Set off by the death of pro-reform Communist general secretary Hu Yaobang in April 1989, amid the backdrop of rapid economic development and social changes in post-Mao China, the protests reflected anxieties about the country’s future in the popular consciousness and among the political elite. The reforms of the 1980s had led to a nascent market economy which benefited some people but seriously disaffected others, and the one-party political system also faced a challenge of legitimacy. Common grievances at the time included inflation, corruption, limited preparedness of graduates for the new economy, and restrictions on political participation. The students called for greater accountability, constitutional due process, democracy, freedom of the press, and freedom of speech, although they were highly disorganized and their goals varied. At the height of the protests, about 1 million people assembled in the Square.
As the protests developed, the authorities responded with both conciliatory and hardline tactics, exposing deep divisions within the party leadership. By May, a student-led hunger strike galvanized support for the demonstrators around the country, and the protests spread to some 400 cities. Ultimately, Deng Xiaoping and other Communist Partyelders believed the protests to be a political threat and resolved to use force. The State Council declared martial law on May 20 and mobilized as many as 300,000 troops to Beijing. The troops advanced into central parts of Beijing on the city’s major thoroughfares in the early morning hours of June 4, killing both demonstrators and bystanders in the process.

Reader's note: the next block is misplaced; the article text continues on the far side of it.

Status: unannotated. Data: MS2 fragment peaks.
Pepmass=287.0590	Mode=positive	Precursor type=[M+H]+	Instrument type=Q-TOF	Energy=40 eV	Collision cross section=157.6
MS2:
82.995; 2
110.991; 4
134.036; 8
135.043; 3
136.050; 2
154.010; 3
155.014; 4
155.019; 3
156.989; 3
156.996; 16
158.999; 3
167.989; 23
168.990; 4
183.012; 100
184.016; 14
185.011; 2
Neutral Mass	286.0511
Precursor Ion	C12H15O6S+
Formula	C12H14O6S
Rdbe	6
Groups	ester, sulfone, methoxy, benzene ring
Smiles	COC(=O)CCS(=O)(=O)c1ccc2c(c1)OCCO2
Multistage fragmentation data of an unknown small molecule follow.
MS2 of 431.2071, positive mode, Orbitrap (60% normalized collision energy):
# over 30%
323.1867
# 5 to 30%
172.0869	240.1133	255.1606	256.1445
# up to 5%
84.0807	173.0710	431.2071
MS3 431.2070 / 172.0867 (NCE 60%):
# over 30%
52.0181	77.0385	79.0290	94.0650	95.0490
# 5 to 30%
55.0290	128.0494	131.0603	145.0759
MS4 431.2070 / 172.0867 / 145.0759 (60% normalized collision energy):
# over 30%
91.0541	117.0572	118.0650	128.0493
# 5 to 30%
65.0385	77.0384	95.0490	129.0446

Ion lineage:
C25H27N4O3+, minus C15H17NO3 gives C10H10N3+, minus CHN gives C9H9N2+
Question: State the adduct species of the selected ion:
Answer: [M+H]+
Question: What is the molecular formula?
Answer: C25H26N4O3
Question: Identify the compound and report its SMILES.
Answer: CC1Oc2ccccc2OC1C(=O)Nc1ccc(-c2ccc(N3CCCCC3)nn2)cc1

The international community, human rights organizations, and political analysts condemned the Chinese government for the massacre. Western countries imposed arms embargoes on China. The Chinese government made widespread arrests of protesters and their supporters, suppressed other protests around China, expelled foreign journalists, strictly controlled coverage of the events in the domestic press, strengthened the police and internal security forces, and demoted or purged officials it deemed sympathetic to the protests. More broadly, the suppression ended the political reforms since 1986 and halted the policies of liberalization in the 1980s, which were only resumed partly after Deng Xiaoping’s Southern Tour in 1992. Considered a watershed event, the protests set the limits on political expression in China up to the present day. Its memory is widely associated with questioning the legitimacy of Communist Party rule and remains one of the most sensitive and most widely censored topics in China.